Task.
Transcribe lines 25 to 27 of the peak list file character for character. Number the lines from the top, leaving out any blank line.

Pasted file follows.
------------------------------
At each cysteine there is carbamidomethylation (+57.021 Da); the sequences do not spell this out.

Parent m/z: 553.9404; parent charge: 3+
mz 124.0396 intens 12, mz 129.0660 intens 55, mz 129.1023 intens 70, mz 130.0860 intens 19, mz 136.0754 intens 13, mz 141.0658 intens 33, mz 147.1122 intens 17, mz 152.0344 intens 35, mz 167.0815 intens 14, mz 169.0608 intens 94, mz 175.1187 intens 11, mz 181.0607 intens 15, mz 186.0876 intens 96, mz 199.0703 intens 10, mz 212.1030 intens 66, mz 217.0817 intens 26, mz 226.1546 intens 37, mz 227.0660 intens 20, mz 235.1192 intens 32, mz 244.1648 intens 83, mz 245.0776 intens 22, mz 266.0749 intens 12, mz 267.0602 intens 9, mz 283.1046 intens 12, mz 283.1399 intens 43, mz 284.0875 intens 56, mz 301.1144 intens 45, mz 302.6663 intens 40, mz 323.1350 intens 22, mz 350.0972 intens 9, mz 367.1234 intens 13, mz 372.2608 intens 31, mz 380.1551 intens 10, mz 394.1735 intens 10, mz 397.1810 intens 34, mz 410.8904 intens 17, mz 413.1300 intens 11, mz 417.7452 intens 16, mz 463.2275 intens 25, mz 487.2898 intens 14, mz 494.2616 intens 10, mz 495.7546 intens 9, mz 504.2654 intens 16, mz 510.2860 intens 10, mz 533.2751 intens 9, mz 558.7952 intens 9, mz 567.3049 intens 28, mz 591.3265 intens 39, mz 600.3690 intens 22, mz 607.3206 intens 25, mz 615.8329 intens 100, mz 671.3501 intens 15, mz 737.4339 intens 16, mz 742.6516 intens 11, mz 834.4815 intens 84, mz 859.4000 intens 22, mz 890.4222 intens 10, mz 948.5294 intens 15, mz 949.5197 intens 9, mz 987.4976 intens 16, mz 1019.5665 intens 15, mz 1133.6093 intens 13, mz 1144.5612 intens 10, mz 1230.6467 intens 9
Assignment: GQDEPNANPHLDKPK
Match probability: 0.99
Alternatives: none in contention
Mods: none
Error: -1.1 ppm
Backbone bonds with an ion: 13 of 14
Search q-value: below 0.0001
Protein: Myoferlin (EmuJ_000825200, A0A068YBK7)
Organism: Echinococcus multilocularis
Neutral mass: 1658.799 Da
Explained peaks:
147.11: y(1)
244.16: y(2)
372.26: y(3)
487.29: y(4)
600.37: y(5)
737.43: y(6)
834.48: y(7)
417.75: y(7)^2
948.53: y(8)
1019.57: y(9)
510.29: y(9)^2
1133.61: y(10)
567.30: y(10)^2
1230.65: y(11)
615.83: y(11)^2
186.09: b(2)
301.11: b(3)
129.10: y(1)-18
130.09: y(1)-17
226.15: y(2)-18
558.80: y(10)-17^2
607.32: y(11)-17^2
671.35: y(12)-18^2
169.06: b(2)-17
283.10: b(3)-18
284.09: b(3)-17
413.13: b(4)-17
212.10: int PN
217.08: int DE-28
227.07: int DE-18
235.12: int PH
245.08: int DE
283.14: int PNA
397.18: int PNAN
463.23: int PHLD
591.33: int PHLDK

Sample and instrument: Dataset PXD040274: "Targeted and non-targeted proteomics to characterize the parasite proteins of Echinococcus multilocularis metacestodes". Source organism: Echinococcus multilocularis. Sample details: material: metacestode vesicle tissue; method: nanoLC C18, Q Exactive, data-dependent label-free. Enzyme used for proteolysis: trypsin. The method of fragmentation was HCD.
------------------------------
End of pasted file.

510.29: y(9)^2
1133.61: y(10)
567.30: y(10)^2